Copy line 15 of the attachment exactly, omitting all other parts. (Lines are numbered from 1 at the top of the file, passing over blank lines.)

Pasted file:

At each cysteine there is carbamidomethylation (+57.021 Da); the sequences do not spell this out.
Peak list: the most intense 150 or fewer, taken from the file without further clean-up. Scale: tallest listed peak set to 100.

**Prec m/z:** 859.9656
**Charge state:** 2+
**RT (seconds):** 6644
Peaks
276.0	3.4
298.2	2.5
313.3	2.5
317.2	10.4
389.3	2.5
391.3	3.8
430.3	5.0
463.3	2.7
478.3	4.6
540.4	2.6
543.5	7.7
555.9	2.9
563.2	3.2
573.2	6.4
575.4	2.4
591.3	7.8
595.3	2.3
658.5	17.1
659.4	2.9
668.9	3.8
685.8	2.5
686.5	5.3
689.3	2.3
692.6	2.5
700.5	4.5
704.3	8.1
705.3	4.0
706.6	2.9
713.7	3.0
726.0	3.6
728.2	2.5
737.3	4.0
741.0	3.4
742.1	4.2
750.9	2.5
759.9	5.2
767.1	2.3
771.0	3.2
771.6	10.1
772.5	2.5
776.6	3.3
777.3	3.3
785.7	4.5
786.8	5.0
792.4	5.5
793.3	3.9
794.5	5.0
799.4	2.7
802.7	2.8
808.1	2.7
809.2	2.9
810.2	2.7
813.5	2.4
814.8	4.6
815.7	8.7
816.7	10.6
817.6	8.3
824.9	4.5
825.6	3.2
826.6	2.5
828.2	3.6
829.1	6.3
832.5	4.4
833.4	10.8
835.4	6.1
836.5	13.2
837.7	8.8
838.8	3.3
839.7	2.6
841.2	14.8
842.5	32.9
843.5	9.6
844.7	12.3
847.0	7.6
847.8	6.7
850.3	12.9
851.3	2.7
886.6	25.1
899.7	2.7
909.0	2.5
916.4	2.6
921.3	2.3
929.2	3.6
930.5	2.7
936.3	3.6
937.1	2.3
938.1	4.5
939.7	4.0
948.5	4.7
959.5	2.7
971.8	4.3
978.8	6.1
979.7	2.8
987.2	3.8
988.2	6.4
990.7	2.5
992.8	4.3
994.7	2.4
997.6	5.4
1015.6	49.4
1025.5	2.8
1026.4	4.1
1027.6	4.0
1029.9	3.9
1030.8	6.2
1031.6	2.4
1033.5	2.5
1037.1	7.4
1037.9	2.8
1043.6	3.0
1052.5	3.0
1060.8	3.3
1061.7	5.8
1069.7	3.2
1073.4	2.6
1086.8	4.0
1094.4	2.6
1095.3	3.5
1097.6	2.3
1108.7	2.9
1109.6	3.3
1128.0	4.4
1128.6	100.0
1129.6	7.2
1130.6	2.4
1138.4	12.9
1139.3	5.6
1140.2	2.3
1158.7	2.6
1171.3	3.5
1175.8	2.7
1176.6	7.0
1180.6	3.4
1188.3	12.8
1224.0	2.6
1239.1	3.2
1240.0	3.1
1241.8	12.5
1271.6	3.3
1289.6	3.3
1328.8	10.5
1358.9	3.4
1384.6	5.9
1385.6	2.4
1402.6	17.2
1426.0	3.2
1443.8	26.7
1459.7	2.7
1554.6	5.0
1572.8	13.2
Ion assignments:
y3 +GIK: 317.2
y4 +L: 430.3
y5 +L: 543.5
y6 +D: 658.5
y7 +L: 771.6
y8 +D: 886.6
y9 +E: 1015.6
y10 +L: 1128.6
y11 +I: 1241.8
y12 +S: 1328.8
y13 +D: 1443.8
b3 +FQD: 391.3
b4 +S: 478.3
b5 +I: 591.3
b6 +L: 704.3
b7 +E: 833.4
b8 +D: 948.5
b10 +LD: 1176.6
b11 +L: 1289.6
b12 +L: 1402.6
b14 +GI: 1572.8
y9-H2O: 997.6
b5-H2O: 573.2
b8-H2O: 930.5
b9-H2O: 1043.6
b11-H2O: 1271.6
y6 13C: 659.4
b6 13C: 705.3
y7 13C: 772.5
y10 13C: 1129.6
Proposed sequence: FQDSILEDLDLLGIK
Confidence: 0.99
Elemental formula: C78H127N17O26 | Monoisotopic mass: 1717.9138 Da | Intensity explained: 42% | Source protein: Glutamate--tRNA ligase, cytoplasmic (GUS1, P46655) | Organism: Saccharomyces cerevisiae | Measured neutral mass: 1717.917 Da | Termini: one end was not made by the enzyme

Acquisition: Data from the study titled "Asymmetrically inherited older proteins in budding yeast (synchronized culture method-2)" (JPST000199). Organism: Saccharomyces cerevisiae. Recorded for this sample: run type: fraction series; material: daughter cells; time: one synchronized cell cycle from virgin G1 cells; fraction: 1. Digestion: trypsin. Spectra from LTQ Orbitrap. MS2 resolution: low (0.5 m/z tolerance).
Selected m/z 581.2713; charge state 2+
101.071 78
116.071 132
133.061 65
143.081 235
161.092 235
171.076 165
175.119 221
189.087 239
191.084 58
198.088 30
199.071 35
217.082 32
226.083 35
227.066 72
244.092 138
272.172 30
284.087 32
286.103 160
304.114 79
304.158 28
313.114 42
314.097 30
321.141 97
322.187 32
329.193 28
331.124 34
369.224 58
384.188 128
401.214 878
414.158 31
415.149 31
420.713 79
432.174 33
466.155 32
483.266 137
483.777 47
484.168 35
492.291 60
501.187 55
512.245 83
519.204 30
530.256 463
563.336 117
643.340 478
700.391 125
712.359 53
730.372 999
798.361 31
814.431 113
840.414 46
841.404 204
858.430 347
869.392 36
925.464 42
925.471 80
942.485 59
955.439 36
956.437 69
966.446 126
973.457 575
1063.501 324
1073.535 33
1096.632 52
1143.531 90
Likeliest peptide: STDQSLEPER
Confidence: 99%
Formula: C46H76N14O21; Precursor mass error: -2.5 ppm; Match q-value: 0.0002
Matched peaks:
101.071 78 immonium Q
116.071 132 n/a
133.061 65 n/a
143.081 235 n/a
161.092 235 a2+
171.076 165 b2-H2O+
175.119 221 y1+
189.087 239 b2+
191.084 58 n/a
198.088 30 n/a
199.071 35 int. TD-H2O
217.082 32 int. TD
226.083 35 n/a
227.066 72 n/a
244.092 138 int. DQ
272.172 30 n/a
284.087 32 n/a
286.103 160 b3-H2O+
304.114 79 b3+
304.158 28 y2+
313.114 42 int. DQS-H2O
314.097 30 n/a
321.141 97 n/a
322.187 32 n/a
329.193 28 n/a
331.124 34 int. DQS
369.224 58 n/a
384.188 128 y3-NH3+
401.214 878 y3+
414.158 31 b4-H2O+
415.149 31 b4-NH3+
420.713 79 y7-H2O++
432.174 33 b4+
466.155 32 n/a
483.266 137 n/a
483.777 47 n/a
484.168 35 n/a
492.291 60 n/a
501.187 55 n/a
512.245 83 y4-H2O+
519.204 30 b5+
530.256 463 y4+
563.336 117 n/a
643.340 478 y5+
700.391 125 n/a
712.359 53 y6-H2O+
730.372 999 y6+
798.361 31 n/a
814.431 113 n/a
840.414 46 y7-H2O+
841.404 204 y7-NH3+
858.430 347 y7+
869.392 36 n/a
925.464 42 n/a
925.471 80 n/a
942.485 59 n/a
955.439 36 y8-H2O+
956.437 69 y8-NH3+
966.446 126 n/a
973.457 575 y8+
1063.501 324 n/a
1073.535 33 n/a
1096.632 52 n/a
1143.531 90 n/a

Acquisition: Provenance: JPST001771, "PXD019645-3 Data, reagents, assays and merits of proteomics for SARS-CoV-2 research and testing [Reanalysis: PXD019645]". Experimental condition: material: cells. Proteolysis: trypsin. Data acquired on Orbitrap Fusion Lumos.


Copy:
478.3	4.6